As for dying from COVID, the anti-vaxxers have said, repeatedly, variations on “I’d rather take my chances with a [fake] disease with a 99. 9…9..whatever survival rate.” Very well then. By your own admission, almost nobody will die from this disease. So when I say “get COVID,” of course I’m not saying you’re going to die. By your own words, you won’t die.

            And I can’t believe I have to explain this to you. 🙄

        3. Given that oz is about 20% fully vaxxed, it does seem unlikely that most new cases would be among the vaxxed.

  10. New CDC eviction moratorium gets mixed responses from courts nationwide
    the CDC order itself says it does not apply “to the extent its application is prohibited by federal court order.”
    Barbara Peck, a spokeswoman for the Tennessee state court system, said Wednesday that lawyers for courts in her state had “advised that it is not applicable in Tennessee.”
    Two large Ohio court systems on Thursday issued conflicting decisions regarding the new moratorium.
    Nicholas Bagley, a University of Michigan law professor, said he expects landlords “all over the country to turn immediately to the courts in an effort to secure a preliminary injunction,” an order that would effectively allow evictions to resume.

    1. This is where the rubber hits the road. The CDC eviction moratorium is the most egregious and blatant government overreach to date, yet jurists compromised by the globalists will rubber-stamp it. This is where those paying attention will learn how pitifully few honest judges are left in a thoroughly corrupt and captured system.

    2. It’s impossible to overstate the implications of the CDC usurping hundreds of years of contract law and trampling on the rights of property owners. The overreach, if left unchecked, is only going to get more rapacious as the Democrat-Bolsheviks and their globalist puppet masters escalate their power grabs and larceny.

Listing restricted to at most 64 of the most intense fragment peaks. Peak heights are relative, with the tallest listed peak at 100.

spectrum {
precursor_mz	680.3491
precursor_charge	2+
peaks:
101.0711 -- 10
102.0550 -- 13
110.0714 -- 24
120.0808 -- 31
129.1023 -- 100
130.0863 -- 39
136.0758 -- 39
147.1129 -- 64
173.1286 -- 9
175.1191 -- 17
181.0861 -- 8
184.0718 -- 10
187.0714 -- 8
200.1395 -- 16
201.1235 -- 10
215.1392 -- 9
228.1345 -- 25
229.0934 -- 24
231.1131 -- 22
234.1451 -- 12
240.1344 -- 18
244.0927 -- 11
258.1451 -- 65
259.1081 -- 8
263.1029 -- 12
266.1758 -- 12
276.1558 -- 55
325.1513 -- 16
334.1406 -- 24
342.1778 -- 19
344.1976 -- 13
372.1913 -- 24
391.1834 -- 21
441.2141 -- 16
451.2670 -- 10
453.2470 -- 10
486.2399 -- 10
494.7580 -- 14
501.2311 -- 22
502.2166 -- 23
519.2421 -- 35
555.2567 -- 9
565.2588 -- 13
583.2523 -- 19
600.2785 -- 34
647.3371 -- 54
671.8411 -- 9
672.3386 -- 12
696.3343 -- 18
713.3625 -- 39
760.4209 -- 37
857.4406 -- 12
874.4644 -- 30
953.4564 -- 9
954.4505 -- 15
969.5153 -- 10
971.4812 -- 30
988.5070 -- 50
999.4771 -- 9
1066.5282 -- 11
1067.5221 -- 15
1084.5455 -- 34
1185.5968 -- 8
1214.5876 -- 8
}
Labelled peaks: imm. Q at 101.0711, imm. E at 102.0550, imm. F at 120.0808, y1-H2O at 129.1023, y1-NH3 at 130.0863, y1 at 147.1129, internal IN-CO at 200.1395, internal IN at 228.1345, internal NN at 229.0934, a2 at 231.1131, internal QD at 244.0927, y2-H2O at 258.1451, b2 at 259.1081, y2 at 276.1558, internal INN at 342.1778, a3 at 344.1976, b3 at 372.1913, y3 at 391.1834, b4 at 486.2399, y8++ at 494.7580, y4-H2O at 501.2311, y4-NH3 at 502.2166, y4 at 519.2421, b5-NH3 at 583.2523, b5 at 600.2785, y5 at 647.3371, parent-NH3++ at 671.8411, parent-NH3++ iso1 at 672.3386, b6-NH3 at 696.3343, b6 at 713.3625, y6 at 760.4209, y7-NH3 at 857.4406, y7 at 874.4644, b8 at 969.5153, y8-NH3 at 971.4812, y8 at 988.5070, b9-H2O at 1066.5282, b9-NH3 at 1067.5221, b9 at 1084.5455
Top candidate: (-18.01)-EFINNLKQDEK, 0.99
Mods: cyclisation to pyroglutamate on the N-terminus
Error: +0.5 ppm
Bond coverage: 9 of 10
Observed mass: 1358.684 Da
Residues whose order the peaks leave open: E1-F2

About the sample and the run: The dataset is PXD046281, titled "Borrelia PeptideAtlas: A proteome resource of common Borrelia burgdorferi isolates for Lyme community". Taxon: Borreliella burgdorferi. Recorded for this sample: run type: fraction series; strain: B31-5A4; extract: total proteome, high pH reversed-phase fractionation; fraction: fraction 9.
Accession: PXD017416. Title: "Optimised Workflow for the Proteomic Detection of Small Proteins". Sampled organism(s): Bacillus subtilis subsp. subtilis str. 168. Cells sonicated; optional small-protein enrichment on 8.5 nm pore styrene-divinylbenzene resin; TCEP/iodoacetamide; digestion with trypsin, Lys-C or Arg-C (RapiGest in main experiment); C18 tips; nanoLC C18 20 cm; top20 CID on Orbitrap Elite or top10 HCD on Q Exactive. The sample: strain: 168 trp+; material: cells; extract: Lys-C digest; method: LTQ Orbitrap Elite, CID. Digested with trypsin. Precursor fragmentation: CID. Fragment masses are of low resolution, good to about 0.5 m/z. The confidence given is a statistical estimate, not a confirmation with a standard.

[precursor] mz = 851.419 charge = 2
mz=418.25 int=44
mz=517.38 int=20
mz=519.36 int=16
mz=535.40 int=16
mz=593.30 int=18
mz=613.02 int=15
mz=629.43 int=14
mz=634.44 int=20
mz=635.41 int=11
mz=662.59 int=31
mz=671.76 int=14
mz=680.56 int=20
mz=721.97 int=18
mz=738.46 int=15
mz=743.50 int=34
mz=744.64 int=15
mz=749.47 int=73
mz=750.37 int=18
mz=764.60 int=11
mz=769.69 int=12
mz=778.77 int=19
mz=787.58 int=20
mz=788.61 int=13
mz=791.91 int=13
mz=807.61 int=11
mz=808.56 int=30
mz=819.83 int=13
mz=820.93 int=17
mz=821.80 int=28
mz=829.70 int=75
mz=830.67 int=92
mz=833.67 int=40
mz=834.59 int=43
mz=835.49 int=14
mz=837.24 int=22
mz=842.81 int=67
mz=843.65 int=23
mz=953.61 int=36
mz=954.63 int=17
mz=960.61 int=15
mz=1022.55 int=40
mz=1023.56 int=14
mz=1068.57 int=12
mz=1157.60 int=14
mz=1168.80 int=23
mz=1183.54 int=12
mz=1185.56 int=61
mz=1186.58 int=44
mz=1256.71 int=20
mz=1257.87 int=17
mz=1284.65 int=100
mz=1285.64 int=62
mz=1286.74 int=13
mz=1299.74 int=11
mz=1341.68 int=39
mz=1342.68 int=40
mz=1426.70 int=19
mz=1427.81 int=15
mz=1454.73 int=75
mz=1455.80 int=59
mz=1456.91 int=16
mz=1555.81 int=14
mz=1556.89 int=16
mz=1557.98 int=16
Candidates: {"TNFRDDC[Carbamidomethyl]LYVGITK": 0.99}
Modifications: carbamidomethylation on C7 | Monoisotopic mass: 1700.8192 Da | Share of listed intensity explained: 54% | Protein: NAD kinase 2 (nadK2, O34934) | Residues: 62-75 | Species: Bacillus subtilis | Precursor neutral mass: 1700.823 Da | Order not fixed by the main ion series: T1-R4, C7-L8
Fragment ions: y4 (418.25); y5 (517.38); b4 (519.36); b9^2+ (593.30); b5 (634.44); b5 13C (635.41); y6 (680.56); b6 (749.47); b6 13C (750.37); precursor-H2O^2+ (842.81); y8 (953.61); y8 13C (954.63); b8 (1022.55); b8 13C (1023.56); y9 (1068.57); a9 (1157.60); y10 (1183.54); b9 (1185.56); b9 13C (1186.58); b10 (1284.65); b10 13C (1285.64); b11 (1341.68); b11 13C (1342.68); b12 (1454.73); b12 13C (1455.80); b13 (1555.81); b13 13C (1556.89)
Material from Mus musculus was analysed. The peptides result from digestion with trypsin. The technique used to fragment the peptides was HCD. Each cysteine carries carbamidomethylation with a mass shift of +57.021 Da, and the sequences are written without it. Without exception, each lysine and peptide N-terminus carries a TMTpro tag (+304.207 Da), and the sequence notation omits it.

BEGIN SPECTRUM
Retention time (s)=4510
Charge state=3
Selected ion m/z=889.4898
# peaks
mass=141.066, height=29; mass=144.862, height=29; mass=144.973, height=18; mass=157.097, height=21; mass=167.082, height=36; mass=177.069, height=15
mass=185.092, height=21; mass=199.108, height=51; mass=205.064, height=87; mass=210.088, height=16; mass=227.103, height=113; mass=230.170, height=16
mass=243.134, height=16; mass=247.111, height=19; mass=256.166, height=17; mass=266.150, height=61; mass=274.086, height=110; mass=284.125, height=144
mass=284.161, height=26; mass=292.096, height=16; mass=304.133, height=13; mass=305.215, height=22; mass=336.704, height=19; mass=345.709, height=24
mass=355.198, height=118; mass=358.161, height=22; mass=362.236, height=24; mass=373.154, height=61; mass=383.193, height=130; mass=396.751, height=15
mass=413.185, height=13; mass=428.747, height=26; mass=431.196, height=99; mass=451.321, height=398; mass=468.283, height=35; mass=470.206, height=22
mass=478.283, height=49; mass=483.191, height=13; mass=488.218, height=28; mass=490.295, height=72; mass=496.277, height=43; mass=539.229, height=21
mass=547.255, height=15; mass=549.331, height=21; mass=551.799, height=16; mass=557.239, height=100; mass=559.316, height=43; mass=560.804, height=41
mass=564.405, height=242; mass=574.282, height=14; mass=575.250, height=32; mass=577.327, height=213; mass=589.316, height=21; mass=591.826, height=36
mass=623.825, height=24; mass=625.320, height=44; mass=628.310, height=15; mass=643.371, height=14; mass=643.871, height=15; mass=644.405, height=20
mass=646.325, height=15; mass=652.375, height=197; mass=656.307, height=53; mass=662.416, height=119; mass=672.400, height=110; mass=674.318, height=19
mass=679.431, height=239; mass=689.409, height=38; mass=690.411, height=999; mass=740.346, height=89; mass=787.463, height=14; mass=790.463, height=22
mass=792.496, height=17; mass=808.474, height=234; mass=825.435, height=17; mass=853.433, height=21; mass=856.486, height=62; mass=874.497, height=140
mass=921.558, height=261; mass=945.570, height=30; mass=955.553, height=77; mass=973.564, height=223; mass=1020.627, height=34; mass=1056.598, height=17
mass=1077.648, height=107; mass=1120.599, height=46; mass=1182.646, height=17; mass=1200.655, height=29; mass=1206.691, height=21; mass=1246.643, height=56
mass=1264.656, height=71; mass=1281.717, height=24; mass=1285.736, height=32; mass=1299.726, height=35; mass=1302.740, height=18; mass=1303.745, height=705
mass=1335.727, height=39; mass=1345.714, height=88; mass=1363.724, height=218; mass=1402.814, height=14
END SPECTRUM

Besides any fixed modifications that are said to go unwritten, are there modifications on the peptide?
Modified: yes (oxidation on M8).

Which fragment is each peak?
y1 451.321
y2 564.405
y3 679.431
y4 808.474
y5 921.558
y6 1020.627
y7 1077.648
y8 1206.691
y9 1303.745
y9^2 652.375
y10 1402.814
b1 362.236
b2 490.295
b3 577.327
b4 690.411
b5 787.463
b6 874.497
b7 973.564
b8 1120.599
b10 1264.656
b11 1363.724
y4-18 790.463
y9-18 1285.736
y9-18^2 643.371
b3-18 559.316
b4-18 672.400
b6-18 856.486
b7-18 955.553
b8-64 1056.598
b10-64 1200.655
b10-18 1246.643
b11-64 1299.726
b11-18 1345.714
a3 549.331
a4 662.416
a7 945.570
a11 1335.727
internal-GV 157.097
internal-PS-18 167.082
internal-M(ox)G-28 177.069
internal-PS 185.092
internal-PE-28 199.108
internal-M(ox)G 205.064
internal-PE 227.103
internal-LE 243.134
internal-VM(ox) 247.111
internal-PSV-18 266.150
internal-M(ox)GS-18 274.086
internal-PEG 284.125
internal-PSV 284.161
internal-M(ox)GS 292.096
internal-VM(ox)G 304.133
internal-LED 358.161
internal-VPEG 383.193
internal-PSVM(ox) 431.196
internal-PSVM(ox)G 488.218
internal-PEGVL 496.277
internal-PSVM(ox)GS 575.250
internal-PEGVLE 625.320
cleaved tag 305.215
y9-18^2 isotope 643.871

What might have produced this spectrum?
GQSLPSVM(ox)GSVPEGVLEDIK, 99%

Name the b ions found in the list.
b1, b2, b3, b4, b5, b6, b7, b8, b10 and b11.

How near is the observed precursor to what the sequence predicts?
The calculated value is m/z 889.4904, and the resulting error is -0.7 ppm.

Tucker Carlson: Rochelle Walensky now makes the laws, and she’s taking your private property

      1. I don’t think we’ve seen this since Andrew Jackson.

        Even Biden is perfuddled on this. Poor guy, you can just see him thinking… “But wait, Nance, I’m pretty sure we’re not suffosed ta do this. I recall, yeah, now I member, it was back in ’03 [1803]” that some guys said wey’re a co-equal brinch uh govmun #wipemuhbut…”

      2. Ok, so I can’t go to restaurants now , after 20 months of complying with lockdowns and useless mask mandates. They also knew that their bogus tests were false while they tested people who weren’t sick.
        This is a unconstitutional take over of USA and other Countries after they rigged the election and brought on a fraudulent Medical Tyranny that has nothing to do with Science. They have no justification for forced new technology vaccines, while they cover up adverse reactions.
        These are criminal entities who have planned to take over and subject populations to controls that rival and exceed the worst villains of the last 100 years. Unreal

  11. Transgender city councilwoman confronts Aberdeen store owner over controversial sign
    “If you are born with a [expletive], you are not a chick,” read the sign written by Don Sucher, owner of Sucher & Sons Star Wars Shop in Aberdeen.”

    “Everybody’s loved it. Everybody’s taken pictures of it,” said Sucher.